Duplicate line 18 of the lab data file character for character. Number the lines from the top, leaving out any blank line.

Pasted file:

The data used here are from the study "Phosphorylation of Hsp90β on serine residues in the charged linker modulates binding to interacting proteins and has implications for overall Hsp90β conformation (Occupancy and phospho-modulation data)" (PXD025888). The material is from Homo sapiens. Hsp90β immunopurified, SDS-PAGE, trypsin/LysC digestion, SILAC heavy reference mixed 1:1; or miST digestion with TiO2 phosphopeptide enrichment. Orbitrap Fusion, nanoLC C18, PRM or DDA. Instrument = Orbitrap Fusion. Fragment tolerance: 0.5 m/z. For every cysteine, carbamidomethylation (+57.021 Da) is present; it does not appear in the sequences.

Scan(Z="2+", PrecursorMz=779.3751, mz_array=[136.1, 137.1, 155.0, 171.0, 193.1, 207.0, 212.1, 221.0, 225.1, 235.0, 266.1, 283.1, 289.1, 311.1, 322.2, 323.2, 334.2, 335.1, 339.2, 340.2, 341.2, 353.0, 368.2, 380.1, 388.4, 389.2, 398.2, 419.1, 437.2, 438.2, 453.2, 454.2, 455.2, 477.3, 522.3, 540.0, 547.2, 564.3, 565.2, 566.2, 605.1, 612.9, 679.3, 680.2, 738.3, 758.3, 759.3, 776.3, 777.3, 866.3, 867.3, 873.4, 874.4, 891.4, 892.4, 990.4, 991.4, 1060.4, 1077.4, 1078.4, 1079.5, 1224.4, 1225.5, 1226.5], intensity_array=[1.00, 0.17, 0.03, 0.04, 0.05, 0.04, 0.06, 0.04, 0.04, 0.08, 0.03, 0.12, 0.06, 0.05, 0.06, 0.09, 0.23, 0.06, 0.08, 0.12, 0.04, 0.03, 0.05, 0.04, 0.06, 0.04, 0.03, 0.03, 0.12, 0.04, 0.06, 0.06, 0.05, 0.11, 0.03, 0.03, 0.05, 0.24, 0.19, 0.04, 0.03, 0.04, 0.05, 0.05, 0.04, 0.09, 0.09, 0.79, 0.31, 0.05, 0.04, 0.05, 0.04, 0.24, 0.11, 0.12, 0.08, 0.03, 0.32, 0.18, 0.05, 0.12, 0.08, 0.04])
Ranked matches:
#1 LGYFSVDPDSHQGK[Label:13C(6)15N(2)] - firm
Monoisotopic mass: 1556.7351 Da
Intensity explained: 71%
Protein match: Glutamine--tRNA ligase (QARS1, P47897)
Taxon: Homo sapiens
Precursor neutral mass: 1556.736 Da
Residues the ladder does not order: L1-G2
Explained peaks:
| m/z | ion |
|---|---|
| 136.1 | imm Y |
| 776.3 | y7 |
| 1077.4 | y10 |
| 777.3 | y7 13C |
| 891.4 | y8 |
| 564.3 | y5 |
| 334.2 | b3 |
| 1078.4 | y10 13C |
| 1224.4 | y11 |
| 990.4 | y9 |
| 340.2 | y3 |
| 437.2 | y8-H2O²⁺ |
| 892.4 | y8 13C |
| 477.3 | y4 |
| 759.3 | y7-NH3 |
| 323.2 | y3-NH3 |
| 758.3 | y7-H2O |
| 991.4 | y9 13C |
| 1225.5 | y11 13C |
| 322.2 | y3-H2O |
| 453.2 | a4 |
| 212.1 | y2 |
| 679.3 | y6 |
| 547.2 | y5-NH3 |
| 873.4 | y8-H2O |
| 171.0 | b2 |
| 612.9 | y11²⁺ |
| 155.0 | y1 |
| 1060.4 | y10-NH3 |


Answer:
| 891.4 | y8 |